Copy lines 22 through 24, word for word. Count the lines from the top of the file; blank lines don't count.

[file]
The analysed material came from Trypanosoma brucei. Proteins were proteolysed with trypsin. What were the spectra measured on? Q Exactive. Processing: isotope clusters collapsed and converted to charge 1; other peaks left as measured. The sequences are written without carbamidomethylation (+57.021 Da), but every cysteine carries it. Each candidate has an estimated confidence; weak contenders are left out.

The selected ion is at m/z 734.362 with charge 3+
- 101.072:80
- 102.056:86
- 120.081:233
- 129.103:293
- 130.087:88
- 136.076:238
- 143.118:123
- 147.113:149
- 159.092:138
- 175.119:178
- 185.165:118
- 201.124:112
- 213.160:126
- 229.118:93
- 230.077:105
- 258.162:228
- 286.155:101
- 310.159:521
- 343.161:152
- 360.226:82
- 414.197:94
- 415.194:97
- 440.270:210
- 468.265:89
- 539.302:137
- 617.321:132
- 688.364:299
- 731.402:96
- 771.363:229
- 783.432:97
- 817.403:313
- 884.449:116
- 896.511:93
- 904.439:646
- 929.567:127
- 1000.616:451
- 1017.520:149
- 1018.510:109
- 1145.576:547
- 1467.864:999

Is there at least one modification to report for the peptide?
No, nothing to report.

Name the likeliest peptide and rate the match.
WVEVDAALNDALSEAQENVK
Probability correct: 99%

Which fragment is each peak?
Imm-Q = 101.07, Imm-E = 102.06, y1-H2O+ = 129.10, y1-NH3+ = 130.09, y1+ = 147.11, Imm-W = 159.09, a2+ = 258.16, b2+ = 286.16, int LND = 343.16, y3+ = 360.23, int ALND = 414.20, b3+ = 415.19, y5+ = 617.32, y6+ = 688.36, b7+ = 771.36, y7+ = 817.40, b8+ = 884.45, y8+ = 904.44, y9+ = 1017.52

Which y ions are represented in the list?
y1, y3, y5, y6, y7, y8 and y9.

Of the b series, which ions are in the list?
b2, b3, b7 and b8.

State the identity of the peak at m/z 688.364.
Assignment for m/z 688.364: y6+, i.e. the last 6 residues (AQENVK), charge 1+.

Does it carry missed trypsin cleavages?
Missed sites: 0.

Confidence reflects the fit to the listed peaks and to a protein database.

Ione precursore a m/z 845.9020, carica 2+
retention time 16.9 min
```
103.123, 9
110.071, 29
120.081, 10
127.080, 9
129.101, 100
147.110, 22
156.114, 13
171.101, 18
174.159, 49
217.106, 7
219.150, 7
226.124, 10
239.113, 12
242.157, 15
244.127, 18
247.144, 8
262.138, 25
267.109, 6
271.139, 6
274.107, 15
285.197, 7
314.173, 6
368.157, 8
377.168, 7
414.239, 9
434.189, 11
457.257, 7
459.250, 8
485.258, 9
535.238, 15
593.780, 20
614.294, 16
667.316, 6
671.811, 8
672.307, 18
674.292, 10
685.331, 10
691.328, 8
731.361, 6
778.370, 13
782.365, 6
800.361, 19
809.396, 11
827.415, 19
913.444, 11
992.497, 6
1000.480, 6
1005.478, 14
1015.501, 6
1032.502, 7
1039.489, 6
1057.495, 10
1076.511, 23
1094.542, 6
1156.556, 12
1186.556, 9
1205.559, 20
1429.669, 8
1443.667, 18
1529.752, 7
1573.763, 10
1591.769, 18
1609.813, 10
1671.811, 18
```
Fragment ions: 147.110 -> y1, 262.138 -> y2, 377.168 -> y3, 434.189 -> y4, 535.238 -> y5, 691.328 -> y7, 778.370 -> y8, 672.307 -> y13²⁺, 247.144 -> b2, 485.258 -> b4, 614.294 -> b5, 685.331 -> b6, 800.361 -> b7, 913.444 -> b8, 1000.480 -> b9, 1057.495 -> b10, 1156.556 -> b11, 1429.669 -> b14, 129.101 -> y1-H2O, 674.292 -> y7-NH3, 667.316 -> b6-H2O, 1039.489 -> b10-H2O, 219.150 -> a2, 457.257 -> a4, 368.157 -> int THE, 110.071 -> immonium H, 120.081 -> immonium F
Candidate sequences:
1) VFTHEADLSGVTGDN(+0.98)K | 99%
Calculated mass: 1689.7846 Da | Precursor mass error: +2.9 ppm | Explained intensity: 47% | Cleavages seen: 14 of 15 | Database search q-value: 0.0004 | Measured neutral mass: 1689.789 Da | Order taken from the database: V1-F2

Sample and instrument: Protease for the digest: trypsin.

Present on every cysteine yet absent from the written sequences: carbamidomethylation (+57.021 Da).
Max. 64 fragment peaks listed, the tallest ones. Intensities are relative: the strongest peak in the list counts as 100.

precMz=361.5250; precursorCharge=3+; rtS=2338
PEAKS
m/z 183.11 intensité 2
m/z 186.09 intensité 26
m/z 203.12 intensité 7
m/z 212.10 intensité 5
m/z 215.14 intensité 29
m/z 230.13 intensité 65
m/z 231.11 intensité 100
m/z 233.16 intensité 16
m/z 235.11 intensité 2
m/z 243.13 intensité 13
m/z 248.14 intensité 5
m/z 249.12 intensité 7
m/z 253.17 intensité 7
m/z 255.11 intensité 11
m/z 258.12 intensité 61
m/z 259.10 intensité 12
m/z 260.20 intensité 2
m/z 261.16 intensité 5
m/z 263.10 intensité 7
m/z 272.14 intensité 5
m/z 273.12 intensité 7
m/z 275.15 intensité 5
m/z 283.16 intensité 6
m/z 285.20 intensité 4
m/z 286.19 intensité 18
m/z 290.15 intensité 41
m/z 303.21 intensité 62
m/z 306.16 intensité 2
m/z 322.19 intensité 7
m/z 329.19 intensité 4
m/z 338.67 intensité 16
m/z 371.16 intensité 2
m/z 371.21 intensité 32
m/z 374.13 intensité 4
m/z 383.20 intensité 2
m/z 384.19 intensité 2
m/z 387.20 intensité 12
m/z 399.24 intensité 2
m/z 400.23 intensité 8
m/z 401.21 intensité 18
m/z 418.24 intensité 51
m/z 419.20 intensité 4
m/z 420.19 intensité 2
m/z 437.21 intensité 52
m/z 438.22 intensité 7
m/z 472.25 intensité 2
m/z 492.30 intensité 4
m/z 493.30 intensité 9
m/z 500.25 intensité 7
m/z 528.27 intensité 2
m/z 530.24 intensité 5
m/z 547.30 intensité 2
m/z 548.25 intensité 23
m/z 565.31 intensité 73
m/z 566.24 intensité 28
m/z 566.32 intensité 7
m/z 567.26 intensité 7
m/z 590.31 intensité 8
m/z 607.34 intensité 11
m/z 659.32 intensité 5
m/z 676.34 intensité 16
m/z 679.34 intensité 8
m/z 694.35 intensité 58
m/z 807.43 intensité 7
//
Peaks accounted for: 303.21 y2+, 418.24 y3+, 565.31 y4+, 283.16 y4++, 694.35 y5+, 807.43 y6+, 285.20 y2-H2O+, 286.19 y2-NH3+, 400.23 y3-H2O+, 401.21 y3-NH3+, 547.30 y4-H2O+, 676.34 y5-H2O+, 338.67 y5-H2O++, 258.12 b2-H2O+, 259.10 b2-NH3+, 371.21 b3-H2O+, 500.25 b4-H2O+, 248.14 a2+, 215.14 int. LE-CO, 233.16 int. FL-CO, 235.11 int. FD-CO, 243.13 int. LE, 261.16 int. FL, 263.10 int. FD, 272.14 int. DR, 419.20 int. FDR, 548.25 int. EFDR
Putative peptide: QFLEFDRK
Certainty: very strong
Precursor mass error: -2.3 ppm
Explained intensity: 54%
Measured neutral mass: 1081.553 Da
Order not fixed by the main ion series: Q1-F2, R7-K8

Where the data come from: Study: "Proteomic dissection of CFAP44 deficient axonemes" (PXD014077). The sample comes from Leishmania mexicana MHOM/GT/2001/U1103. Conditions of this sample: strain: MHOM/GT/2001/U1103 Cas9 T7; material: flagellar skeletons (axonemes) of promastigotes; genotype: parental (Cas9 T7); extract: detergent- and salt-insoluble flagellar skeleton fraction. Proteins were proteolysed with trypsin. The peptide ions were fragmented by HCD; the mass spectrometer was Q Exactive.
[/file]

- 360.226:82
- 414.197:94
- 415.194:97